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Brice Johnson's Jersey Headed to UNC's Smith Center Rafters

Brice Johnson was named an All-American by the USBWA on Monday.

CHAPEL HILL, N.C. --- Brice Johnson is set to join some elite company.

With Monday's selection to the U.S. Basketball Writers Association All-America First Team, Johnson's No. 11 North Carolina jersey has qualified to hang among the "Honored" jerseys in the Dean E. Smith Center rafters. 

"It means a lot, whoever thought I'd end up there - I never even thought I'd be here," Johnson told GoHeelsTV. "It's very special for me to be able to say that I can one day have my jersey hanging in there..."

The senior from Orangeburg, S.C. was a unanimous All-ACC First Team selection this season, and finished second in the conference's Player of the Year voting. He is averaging 16.6 points and 10.6 rebounds per game for a Tar Heel team that's captured both the ACC regular season and tournament titles, and heads into the NCAA Tournament this week with a No. 1 seed. Johnson leads the ACC in field goal percentage (61.4%) and rebounding.

“All the accolades that he gets… I don’t think anything will take the place of him getting the ACC championship," said Herman Johnson, Brice's father and high school coach. "He always wanted to win something while he was there and that took some weight off his shoulders.”

Johnson's league-leading 20 double-doubles includes a 39-point, 23-rebound performance at Florida State and a combined 47 points and 40 rebounds in two games against Duke

He is the second member of the 2015-16 UNC team to qualify for the honored jersey recognition, as Marcus Paige earned second-team All-America honors from The Sporting News as a sophomore in 2014. Johnson and Paige will be the 50th and 51st jerseys recognized in the rafters, eight of which are retired.

The criteria for earning honored status at UNC is first- or second- team All-America (by the Associated Press, NABC, USBWA, or The Sporting News), ACC Player of the Year, Most Valuable Player of NCAA Tournament-winning team, Most Outstanding Player of NCAA Final Four, or Olympic gold medalist. A national Player of the Year award is required to have a jersey retired.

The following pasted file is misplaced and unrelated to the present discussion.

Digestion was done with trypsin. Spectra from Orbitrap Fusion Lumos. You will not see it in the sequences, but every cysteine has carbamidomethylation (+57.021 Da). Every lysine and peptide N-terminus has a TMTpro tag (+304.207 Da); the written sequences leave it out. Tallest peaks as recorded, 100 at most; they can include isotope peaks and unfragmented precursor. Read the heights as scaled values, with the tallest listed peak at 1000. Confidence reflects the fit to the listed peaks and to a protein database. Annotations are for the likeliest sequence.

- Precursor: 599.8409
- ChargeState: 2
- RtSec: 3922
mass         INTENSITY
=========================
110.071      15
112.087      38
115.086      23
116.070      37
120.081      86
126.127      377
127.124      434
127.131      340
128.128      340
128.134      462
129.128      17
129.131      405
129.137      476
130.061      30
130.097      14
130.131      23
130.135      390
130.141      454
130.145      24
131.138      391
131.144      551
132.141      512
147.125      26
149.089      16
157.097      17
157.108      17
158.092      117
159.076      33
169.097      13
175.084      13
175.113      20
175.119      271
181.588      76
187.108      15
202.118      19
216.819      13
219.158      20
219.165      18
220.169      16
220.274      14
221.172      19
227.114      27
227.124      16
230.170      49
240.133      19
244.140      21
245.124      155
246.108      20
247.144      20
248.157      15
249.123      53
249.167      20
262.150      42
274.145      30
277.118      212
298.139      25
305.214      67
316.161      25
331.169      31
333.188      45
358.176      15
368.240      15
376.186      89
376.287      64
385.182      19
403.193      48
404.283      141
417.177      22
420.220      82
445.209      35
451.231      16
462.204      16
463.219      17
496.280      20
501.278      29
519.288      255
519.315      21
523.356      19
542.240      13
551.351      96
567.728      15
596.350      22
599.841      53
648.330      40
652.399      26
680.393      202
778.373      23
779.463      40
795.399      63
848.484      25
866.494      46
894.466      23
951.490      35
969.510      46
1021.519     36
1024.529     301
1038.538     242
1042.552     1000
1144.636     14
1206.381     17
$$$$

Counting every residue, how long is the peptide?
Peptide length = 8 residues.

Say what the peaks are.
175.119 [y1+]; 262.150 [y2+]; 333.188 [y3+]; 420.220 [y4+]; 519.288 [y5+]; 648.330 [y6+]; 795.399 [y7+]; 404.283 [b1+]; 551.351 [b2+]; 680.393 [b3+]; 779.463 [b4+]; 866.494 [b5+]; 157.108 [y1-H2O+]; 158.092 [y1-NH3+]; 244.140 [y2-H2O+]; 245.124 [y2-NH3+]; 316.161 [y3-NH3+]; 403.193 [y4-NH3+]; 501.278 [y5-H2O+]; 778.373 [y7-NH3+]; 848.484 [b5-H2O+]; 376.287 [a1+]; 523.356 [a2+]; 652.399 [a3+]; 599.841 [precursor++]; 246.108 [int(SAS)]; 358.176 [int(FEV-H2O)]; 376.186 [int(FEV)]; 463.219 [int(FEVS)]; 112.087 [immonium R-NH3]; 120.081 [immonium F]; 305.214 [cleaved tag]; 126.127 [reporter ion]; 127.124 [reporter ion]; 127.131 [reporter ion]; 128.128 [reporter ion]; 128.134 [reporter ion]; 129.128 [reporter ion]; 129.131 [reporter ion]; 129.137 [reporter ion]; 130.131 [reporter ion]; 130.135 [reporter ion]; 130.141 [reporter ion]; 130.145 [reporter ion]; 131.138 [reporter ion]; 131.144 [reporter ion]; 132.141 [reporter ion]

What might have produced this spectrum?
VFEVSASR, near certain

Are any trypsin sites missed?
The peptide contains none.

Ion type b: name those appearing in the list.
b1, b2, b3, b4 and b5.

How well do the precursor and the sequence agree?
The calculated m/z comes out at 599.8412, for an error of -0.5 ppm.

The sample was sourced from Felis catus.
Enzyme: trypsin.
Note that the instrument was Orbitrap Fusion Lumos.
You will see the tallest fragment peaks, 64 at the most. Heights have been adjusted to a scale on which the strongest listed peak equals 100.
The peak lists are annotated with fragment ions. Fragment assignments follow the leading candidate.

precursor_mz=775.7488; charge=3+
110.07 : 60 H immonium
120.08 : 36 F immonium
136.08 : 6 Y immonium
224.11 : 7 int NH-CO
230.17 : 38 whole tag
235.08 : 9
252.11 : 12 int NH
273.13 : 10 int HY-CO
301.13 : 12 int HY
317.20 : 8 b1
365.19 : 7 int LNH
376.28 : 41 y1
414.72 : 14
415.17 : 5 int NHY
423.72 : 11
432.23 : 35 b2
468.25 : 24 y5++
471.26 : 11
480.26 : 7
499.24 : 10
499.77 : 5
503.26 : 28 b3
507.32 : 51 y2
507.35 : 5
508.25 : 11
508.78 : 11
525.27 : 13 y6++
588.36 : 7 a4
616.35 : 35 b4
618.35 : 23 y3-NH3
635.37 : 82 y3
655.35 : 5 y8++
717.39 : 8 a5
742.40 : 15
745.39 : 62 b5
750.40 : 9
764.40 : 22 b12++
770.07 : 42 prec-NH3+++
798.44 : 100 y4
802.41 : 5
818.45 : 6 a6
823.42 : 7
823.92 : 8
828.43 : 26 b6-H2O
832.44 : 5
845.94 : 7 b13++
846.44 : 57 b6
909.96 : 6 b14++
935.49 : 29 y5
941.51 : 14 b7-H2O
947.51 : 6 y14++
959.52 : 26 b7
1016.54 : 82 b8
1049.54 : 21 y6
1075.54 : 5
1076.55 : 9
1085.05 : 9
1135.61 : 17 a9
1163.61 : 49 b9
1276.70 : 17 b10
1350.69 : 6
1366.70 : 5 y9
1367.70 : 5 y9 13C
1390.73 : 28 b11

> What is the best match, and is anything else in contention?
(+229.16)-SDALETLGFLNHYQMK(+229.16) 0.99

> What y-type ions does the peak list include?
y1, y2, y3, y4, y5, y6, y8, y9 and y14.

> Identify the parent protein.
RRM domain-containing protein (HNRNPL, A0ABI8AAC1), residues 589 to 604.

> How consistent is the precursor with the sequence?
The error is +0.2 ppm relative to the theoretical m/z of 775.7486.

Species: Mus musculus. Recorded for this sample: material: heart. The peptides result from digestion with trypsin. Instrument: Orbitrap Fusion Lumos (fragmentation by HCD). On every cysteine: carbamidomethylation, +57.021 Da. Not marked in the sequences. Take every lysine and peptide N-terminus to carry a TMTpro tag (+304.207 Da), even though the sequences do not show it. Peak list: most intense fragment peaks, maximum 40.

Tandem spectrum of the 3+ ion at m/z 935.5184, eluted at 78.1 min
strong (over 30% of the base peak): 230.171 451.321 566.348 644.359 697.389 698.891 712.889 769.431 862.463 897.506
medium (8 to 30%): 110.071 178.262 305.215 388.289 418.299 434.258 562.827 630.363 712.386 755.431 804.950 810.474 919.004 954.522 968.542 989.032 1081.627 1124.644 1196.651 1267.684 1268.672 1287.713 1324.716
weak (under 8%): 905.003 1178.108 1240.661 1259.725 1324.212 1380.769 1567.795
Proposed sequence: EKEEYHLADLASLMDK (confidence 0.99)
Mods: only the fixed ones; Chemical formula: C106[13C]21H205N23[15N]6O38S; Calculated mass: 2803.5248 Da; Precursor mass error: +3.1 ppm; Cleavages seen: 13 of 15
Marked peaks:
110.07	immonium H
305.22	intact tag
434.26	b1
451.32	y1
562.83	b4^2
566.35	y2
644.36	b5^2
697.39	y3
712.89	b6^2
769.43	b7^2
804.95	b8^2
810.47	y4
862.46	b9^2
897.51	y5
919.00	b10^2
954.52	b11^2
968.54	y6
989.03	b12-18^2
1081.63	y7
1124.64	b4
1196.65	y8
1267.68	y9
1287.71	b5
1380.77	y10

“It’s been a development process," Herman Johnson said. "He’s taken it one step at a time. The more you grow, work and develop the better you’re going to be. What we thought could happen, it took a little time and he wanted it to be faster, but sometimes it just takes time.”

A gifted offensive player from the outset, Johnson's physical and mental maturation at UNC have been a four-year process that involved adding more than 40 pounds and learning to bring consistent energy and focus. He became a double-digit scorer off the bench as a sophomore, earned Third Team All-ACC and All-ACC Tournament honors as a junior, and then blossomed into the star of a Top 10 team as a senior.

“Brice, I’ve pushed, I’ve pushed, I’ve pushed, I’ve pushed, I’ve pushed, and he’s done some amazing things this year offensively," said UNC coach Roy Williams, who has been Johnson's toughest critic. "It’s on one hand the number of people I’ve ever coached in 28 years that’s been able to do the things that Brice Johnson has done. The points and the rebounds, and I want him to give more defensively, and I want him to get more in all that kind of stuff, and I’m going to still do that. But he’s been pretty doggone impressive with some of the things he has done.”

Video courtesy GoHeelsTV. Sherrell McMillan contributed to this report.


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